The beautiful but creepy Her doesn't fill us with joy, and that's probably the point.
I'm sure you've heard this one before: poor dude loses his marriage, falls in love with the perfect woman, but ultimately loses her. Now, add the fact that the 'perfect woman' isn't one at all, but a computer OS: that's the twist in the science-fiction oddity Her, a film that's uncomfortable to watch and leaves us no better than we were at the beginning.
Set in a undetermined future, professional letter writer Theodore (Joaquin Phoenix) is recently divorced and a loner. His world soon changes when he falls for the new operating system of his computer (voiced by Scarlett Johansson), whose quirky laugh and sultrily pleasant voice is the perfect medicine for Theodore's aching heart. Soon, Theodore and Samantha (she's named herself by the way) are taking long walks on the beach and sharing intimacy in a way that's both funny and uncomfortable. But just like those Star Trek: The Original Series episodes, the young computer soon matures, feeling sadness, anger, and jealousy. When their relationship hits the skids, Samantha makes a bold decision, forcing Theodore to reevaluate his life choices.
Director Spike Jonze does paint beautifully surreal futurism here, but it's the Writer Jonze that I've never liked. Established as more satire than some sort of distopian version of a book I read as a kid, Her tries to issue a warning about the seductiveness of technology to isolate people from the messiness and complexity of human emotions. But, the result here is too creepy, with what appears to be a sane educated person doing remarkably idiotic things for a being who only exists as a series of 1's and 0's. We can't get behind Theodore's pain, even though they're brought out admirably by Phoenix, because those emotions seem so disconnected from reality. In the end, his 'affection' for Samantha feels like he's losing his grip on reality, undoing any empathy we might have for him. Theodore's disheveled neighbor Amy (Amy Adams) disappears through large stretches of the film before finally coming up for air long enough to realize that she too has been 'left' by her OS. Amy's story of failed relationships just makes her look like a bad judge of character instead of someone that Theodore might care about as we fade to black.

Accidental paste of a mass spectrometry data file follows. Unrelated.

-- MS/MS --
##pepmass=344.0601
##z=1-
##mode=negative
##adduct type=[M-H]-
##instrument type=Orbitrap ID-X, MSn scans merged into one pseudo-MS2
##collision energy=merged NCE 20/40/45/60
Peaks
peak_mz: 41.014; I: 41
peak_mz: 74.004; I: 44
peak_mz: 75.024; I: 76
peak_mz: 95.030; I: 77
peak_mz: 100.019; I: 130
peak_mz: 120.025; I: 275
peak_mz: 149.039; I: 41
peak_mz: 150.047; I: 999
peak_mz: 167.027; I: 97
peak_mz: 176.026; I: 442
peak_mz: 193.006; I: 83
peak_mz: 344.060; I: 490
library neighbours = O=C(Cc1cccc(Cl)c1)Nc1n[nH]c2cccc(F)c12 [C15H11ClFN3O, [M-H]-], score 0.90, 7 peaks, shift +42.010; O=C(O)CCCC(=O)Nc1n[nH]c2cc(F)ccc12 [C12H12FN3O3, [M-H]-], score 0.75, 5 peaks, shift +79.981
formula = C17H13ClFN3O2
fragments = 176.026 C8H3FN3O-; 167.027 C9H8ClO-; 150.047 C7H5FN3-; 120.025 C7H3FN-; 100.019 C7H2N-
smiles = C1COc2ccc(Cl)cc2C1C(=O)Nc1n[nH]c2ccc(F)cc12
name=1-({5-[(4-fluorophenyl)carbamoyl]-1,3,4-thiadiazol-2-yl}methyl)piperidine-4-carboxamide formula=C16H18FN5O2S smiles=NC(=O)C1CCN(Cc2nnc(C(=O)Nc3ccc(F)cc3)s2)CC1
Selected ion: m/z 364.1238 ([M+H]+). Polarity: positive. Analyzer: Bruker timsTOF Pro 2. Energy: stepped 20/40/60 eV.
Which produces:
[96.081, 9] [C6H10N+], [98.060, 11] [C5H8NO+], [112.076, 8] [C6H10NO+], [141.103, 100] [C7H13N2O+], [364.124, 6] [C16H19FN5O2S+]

Her certainly wasn't as boring as Where the Wild Things Are or Being John Malkovich - in both cases, I simply couldn't get through them. The only reasons why we stick around for Her is to see whether Samantha will evolve and how such changes affect Theodore. The exodus of the OS's into...wherever they go...is the payoff to our time invested, but what we're left with is an emptiness that our screen actors seem unable to fathom. Perhaps that feeling of loneliness is indicative of human relationships when one ends, but short of a book deal, Theodore is no better for the experience. This lack of highlighting the right character (Theodore instead of Samantha) is the wrong path to take and what ultimately kills the film.
It's easy to drink the Kool-Aid that critics are serving up here, but we're not buying it. Her is oddly suited, uncomfortable for long stretches, and feels like a stinging critique on a society quickly moving towards technological isolationism. Viewed through those lenses, any love we have for our characters is lost to fits of yelling 'She's an OS!' at the screen. If the events in Jonze's movie are in fact the wave of the future, then perhaps it's time we put down our personal devices and get back to face-to-face relationships. At least there, we can feel better about the weirdness of human interactions rather than the electronic ones depicted here. Her is rated R for language, sexual content and brief graphic nudity and has a runtime of 125 minutes.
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